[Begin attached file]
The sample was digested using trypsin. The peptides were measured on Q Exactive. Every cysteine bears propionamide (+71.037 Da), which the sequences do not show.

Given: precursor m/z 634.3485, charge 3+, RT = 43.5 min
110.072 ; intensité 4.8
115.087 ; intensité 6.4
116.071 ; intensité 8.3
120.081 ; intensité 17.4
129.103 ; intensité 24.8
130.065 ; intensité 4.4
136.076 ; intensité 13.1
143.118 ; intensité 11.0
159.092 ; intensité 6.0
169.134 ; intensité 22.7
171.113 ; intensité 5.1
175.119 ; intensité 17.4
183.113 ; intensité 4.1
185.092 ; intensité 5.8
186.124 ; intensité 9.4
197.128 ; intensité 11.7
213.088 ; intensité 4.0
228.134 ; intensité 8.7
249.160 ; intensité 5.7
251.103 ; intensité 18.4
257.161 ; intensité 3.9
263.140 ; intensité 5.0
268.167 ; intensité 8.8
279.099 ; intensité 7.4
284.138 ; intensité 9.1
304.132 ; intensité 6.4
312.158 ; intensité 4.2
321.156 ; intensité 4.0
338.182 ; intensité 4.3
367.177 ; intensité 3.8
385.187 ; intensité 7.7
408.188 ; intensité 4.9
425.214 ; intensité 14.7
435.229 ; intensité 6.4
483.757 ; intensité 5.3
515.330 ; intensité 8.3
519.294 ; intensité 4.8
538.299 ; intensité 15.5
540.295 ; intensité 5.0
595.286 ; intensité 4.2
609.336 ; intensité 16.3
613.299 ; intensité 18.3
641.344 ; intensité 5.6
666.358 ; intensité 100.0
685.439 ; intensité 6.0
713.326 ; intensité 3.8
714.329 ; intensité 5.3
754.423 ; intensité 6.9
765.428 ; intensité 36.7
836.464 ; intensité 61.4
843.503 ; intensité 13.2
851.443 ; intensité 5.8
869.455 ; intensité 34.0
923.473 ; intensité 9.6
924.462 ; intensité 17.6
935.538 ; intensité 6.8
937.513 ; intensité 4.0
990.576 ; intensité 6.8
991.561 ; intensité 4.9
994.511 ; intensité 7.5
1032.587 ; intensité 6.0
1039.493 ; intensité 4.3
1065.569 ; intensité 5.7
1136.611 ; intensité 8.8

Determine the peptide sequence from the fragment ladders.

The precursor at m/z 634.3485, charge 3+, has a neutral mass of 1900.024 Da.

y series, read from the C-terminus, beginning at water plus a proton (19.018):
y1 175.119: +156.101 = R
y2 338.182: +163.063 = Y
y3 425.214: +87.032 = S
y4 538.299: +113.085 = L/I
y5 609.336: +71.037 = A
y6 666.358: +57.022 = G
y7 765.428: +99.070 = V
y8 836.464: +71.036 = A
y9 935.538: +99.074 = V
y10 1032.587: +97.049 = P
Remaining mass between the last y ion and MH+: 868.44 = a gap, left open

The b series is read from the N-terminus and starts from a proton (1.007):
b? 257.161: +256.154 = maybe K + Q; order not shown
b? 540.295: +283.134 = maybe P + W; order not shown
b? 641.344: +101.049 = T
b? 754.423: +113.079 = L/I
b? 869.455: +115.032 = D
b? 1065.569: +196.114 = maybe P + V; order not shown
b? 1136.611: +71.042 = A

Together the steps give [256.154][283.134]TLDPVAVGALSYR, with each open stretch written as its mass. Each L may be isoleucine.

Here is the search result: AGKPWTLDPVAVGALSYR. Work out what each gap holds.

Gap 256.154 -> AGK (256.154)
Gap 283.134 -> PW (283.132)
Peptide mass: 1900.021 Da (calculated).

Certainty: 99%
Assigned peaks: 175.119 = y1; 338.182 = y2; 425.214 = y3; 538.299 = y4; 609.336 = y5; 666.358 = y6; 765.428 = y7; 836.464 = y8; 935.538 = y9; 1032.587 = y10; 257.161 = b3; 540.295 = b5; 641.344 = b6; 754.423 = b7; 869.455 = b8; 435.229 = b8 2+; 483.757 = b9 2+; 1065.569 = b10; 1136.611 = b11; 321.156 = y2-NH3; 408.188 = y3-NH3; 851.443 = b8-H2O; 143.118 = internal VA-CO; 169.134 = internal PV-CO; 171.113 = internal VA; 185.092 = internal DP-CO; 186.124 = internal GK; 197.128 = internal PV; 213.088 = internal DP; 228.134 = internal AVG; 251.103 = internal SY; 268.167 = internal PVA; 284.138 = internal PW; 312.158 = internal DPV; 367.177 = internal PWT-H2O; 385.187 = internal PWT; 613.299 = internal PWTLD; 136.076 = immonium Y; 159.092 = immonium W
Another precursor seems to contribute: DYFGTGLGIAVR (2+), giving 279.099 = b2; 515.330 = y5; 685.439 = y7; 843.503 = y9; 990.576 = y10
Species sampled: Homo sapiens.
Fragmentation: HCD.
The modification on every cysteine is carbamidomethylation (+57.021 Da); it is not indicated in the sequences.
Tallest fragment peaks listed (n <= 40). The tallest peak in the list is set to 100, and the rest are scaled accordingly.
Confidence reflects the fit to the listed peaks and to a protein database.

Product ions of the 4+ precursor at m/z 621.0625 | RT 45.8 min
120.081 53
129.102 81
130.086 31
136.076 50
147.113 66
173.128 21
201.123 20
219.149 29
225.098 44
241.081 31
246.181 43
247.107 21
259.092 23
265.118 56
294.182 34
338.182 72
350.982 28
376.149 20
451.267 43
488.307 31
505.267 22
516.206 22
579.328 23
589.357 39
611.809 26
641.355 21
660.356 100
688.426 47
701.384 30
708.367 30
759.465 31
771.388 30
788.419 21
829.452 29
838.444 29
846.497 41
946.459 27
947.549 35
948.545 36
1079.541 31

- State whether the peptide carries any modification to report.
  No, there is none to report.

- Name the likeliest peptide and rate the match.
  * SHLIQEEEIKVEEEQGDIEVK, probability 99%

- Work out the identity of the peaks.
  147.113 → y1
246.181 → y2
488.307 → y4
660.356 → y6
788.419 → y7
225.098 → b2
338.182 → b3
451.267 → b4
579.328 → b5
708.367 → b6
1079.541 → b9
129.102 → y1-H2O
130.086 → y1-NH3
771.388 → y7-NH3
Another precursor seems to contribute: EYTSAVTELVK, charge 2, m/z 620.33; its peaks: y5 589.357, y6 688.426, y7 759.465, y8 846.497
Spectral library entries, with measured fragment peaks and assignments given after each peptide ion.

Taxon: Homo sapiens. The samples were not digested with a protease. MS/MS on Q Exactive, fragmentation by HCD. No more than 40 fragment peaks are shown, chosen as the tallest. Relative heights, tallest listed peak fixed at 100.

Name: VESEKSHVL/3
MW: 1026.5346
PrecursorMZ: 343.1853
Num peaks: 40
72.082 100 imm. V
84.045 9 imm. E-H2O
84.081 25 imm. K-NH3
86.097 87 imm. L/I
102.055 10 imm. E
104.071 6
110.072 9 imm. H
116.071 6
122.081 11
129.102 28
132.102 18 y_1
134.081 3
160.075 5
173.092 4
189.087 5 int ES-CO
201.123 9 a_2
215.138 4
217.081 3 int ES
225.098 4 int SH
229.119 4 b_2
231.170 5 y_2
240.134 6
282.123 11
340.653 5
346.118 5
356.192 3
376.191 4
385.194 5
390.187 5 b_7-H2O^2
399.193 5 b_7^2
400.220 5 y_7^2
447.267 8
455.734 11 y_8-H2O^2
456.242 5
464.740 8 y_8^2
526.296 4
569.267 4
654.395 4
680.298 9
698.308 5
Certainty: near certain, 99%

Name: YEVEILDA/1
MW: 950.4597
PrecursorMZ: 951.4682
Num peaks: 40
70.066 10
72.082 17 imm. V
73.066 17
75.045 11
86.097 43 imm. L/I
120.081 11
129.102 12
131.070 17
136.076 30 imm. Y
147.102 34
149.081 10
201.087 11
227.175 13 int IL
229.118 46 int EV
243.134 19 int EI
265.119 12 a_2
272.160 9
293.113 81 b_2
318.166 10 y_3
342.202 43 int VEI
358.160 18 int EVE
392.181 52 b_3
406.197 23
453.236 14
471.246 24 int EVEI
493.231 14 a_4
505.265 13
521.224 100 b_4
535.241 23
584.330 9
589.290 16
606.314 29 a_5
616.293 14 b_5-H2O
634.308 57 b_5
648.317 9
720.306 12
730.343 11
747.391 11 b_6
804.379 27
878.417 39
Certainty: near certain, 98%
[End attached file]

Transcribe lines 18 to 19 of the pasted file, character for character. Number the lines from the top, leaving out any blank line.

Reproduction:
197.128 ; intensité 11.7
213.088 ; intensité 4.0